Life as a young biracial black woman in todays political climate is no walk in the park. Shocker, I know. I have been screamed at on the streets, called an unholy mix of races, and told to burn in hell. It may be surprising, but it is not these sorts of offensive comments that bother me the most. It is the more subtle remarks that get under my skin, because it is difficult to address an offensive statement made by someone who does not understand why it was offensive. These types of comments are called microaggressions. Microaggressions are defined as, a comment or action that subtly and often unconsciously or unintentionally expresses a prejudiced attitude towards a marginalized group. Let me give you an example.
Many people have commented on my speech and my ability to articulate, emphasizing the observation that I dont talk black, or sound ghetto. This is meant to be a compliment, but is inappropriate in several ways. First, it implies I exceeded the expectation that I would not be well-spoken. This in turn contributes to the idea that black people are inherently uneducated, and African American dialect is invalid. Secondly, it creates an opposition between me and my fellow people of color by creating a competition I did not sign up for. Thirdly, it is presumptuous. Talking black is referring to African American Vernacular English (AAVE). AAVE is cultural, and as a matter of fact, I use it often in my daily life. However, I also do what is commonly known as code-switching. Code-switching refers to the way I change my dialect based on my setting and who I am speaking to.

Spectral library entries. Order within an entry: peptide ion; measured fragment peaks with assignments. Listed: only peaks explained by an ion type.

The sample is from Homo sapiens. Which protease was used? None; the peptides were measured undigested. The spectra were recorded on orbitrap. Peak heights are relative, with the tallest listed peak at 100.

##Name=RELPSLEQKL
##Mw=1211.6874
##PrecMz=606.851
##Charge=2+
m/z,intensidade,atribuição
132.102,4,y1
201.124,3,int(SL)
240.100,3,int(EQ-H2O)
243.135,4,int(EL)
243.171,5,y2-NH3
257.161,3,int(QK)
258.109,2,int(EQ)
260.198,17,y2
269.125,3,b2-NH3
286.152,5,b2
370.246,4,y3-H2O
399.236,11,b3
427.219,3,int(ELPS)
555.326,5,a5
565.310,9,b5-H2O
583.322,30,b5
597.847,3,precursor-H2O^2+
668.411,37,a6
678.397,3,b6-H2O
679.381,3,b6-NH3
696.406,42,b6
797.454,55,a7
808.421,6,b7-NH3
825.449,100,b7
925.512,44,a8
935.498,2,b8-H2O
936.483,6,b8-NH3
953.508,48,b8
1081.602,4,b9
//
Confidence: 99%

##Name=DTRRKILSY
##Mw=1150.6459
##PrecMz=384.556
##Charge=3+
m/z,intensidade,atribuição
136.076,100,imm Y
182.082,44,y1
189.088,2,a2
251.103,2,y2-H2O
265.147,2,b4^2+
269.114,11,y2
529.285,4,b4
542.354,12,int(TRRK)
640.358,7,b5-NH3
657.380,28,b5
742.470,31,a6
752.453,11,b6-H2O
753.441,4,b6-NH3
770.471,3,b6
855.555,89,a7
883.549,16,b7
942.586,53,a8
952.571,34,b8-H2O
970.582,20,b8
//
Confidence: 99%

As you can tell, I am deeply offended by the microaggression that I do not talk black, while the person I am speaking to is left confused, wondering how the conversation took such a turn. Therein lies the problem. Well-intentioned comments about how a person defies a stereotype are problematic in the way they validate the stereotype itself.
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